The Irish began the afternoon's great effort, the South Irish and Ulsters moving on the Gebeer. Unfortunately, patient and cunning Pom-Pom gunners were waiting on deVoer's hill and the South Irish were driven back under fire from them and the riflemen on the hill south of Mikel's Kraal, shattered and dying and broken beyond repair.

The Ulsters at least made it across the river, but were caught in the kraal's fields and decimated over the next hour or so as their advance slowed to a crawl. By the end of the battle, the South Irish and the Ulsters had both been forced to retire in the face of the enemy with extremely heavy losses.

There was better news on the northern flank however, as the Royal Sherwoods & Canadians took Craggy Hill and the Boer artillery positions on it after several abortive moves forward. At the same time, the New Zealand volunteers crossed the Harrison and stormed towards the kraal in column, only to be ambushed twice, once from Graut Kop and once from Bak Hill, costing them three of their four hundreds before they even saw the enemy.

The Royal Scots Fusiliers during all this advanced as an epitome of the British infantryman. They crossed the Harrison, consolidated Bridge Kop and then stormed the entrenched Boer positions on the north of Bak Hill despite the defenders' superior numbers. Alas, their time held in reserve by Brigadier Mordaunt cost the battle dearly. Despite all the sacrifices and all the advances by the British, the Boers still held Bak Hill and Mikel's Hill by fall of night.

With so many Boers still in the close vicinity, the risk of bringing up the guns was far too high, and so reluctantly, and with great passing of the buck, Brassick gravely put his name to a telegram informing General White of his division's failure in the day's operations.

Mark Abelard, esq.
The Eastern Times 
The end of play. Boers to the left, and hidden at the back.

Butcher's Bill
British: 800 dead, 1,400 wounded. 3 battalions routed.
Boers: 500 dead, 700 wounded, 4 guns lost. 400 dispersed into the countryside.

This was a real see-saw of a battle. The early British successes made it seem like things would be over by 2pm, but by nightfall at 7pm, things had gone too slowly for victory. The problem, of course, was shock. Initiatives spent moving men forward were lost when it came to keeping them there, and eventually, great things fell apart (not withstanding the amazing sprint by the Royal Scots that took them from the reserve to the Boer board edge in only a couple of turns.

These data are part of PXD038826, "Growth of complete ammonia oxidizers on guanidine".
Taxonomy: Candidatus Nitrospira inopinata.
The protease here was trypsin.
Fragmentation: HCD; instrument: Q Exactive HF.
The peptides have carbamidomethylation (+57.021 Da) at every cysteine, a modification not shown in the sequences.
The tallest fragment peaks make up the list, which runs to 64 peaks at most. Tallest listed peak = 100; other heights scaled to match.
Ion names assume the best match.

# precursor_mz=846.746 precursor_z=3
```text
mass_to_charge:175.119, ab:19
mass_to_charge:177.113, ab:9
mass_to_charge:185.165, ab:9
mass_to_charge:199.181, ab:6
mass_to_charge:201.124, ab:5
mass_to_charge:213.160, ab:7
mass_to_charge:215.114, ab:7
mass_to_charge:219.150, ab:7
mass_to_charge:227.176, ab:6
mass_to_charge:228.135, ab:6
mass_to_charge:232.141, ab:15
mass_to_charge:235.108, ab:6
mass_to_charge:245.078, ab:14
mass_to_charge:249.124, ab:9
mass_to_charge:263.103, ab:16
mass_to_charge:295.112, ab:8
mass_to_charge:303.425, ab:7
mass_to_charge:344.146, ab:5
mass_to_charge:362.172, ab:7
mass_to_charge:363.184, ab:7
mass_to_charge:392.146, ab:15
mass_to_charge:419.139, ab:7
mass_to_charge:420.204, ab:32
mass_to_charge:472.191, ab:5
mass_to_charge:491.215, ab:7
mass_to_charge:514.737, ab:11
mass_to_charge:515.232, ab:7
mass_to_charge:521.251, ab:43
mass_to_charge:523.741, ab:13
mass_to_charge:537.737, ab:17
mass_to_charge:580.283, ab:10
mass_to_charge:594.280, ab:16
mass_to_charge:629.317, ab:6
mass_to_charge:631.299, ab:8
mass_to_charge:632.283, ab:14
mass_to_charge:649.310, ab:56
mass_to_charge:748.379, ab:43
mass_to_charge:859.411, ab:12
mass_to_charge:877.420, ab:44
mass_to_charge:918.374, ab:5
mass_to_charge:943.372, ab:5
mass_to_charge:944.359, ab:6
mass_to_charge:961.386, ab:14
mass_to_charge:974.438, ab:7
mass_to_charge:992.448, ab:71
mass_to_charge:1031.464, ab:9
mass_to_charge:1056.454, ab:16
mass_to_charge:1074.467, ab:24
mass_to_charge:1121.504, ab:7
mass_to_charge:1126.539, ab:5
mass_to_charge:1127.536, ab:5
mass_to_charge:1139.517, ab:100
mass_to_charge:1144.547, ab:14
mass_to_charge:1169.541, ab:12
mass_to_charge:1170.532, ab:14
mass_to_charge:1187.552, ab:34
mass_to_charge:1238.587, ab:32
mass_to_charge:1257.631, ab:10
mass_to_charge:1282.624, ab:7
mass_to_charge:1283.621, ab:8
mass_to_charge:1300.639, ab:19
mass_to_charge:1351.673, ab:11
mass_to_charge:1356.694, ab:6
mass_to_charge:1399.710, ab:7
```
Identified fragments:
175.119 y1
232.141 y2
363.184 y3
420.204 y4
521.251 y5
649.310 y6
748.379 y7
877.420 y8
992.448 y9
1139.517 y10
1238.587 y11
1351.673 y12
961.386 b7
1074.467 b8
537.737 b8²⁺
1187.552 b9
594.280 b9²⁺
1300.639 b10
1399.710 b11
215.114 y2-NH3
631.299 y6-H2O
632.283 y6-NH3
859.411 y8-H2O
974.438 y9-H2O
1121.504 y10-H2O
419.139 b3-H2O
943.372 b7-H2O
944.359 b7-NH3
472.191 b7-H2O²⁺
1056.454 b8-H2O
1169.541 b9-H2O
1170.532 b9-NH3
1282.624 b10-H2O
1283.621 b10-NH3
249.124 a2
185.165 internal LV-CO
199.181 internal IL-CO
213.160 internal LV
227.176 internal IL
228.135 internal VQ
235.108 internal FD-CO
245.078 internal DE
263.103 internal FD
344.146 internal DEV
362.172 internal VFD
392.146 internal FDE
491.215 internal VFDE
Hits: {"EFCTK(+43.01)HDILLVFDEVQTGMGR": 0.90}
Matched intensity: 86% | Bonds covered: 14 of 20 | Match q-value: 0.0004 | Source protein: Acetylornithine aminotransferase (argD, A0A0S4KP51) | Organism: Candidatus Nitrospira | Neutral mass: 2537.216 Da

The Brits took 48% casualties in this battle, but Barbarossa and I both really enjoyed it. Despite being in charge of Brassick's division, he was pleased to see that both sides could achieve tactical victory.

Man-of-the-match: Royal Scots Fusiliers, for storming Bak Hill in such magnificent style.
Anti-man-of-the-match: Royal Artillery, by special request.

It seems that no-one has yet quite grasped using the British artillery, especially with only one Staff card in the deck!


  1. What a great report! It reads as it came with last century's Transvaal Times!

    I can well sympathise with the see-saw nature of the action - especially with well sited pom-poms and Boer defences. Coordinating the British attacks is very difficult once cohesion starts to be eroded with "shock" and losses mounting.

    I was very interested in the role of the Queens Northern Lancers - at times highly effective, at other times a distraction or blown. Very, very typical of fixed actions in the Boer War!

    1. Thanks!

      This is the first time that I've really got the hang of defence in depth, and I really enjoyed building cliffs to break the British waves.

      The QNL were quite unlucky in that their charge rolled short due to shock, and they were then caught in a Royal Artillery blast zone, tripling their shock and making them a complete liability - it just wasn't worth the initiative to rally them.

      The crazy thing was that at the start of the battle, the turns were quite long, and then the Outspan card kept shuffling higher and higher up the deck as the day went on - particularly around 3pm, where there were three consecutive turns of negligible value. Except to me as the time-dependent defender!